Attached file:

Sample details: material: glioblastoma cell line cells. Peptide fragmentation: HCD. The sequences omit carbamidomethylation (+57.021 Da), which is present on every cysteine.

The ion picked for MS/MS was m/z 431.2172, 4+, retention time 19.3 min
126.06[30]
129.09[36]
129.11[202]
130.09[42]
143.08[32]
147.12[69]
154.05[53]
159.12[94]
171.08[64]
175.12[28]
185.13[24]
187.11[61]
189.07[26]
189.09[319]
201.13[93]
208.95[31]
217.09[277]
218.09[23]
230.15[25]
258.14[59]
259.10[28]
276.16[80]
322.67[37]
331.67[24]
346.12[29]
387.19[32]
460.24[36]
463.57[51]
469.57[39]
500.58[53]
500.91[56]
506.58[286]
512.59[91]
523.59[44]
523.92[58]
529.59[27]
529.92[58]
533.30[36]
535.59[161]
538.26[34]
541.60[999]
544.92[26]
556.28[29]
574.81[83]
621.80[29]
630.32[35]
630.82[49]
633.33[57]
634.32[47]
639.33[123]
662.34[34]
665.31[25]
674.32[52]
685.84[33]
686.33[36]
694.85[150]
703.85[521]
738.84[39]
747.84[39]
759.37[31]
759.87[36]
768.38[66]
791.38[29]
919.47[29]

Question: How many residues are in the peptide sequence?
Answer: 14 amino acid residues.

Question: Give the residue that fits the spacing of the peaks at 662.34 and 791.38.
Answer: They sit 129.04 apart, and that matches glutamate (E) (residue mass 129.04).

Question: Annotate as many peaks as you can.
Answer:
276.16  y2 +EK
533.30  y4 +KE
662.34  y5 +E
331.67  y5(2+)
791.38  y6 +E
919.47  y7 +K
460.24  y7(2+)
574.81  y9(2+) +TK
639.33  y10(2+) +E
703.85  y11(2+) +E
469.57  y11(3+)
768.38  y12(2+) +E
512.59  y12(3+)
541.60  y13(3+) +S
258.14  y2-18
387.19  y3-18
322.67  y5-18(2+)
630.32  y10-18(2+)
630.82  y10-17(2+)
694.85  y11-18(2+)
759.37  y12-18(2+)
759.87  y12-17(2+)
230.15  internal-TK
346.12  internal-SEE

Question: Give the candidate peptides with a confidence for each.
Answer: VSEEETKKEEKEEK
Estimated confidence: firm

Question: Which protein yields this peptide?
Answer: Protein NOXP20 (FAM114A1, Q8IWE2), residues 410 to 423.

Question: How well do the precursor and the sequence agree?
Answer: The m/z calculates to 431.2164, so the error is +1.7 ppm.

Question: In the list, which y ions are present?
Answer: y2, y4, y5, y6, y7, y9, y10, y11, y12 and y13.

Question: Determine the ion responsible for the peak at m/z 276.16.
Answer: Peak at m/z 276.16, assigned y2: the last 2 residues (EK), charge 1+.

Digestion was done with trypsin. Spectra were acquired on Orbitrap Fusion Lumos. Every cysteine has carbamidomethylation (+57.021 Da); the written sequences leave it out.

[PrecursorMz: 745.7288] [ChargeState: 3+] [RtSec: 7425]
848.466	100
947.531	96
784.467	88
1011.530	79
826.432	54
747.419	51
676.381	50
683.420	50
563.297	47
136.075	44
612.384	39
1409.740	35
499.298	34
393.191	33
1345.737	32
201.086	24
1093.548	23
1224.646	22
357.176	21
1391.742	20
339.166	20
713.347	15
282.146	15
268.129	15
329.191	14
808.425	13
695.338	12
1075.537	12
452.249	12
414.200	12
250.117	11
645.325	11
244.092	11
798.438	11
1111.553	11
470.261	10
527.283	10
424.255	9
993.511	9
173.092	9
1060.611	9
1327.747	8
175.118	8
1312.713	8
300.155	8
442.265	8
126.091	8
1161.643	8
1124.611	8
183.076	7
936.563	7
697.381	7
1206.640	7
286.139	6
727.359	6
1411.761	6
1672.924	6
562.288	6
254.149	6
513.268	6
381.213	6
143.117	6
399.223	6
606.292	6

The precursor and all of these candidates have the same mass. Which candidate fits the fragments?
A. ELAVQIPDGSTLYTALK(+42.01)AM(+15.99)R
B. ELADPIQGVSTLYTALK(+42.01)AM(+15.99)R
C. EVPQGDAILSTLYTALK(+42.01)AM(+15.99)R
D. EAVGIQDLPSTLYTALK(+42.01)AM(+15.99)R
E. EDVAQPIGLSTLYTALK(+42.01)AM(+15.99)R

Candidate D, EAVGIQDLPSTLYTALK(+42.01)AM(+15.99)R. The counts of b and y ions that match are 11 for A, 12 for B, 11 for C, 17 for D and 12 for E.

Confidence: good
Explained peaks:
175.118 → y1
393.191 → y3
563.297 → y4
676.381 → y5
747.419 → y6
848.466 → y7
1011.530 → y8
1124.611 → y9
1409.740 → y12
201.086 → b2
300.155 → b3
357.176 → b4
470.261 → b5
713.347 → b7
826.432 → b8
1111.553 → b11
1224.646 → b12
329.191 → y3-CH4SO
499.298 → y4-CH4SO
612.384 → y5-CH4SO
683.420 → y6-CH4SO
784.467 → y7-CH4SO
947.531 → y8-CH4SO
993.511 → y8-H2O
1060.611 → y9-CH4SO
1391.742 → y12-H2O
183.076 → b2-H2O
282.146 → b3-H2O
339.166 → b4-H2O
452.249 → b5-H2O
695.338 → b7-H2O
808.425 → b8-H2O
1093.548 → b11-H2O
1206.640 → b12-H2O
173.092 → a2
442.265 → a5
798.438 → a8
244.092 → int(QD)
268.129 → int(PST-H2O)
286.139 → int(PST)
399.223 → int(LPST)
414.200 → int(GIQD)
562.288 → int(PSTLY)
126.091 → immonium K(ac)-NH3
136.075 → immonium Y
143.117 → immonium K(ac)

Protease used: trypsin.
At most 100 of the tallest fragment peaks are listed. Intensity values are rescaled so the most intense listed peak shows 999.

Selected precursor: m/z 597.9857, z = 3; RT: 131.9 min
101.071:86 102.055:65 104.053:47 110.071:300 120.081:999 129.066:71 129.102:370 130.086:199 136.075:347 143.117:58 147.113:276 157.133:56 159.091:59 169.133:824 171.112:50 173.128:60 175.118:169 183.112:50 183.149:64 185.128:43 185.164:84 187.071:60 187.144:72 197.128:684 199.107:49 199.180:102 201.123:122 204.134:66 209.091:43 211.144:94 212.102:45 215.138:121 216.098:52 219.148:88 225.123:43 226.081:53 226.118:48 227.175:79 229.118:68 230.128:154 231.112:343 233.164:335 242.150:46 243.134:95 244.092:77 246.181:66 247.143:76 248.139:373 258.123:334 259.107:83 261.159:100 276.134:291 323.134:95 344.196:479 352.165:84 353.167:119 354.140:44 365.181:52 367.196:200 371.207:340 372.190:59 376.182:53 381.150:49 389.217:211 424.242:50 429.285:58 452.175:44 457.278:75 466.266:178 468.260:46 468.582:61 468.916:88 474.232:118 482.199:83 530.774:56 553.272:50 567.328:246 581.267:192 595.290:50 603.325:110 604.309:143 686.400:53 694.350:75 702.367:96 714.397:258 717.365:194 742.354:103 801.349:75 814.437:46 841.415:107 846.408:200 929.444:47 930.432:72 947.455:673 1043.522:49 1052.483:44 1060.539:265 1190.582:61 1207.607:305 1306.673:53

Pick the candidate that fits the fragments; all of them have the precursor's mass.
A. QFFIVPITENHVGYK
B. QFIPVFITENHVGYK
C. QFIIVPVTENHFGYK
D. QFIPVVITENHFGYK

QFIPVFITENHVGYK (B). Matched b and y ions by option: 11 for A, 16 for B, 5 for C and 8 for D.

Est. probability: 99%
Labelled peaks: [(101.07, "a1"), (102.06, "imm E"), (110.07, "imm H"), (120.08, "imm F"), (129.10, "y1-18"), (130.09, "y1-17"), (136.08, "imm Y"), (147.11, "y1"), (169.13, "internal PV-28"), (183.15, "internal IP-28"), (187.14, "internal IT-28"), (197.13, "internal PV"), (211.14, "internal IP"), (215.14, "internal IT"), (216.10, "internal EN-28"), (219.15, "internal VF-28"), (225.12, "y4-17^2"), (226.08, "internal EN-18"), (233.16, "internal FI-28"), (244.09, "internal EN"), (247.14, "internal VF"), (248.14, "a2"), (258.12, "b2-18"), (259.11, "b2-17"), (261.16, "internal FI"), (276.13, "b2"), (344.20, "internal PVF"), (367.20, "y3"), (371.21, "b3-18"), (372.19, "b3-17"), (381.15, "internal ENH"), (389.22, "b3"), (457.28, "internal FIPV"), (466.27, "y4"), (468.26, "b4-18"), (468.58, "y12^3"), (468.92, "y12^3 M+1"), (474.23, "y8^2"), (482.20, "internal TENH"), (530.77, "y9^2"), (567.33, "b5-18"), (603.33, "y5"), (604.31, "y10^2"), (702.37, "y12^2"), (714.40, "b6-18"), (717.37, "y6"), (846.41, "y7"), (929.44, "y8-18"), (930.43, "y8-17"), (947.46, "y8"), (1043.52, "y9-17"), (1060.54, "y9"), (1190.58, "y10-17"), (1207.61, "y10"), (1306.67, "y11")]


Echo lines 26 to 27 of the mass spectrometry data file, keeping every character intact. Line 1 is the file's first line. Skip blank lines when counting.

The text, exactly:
331.67[24]
346.12[29]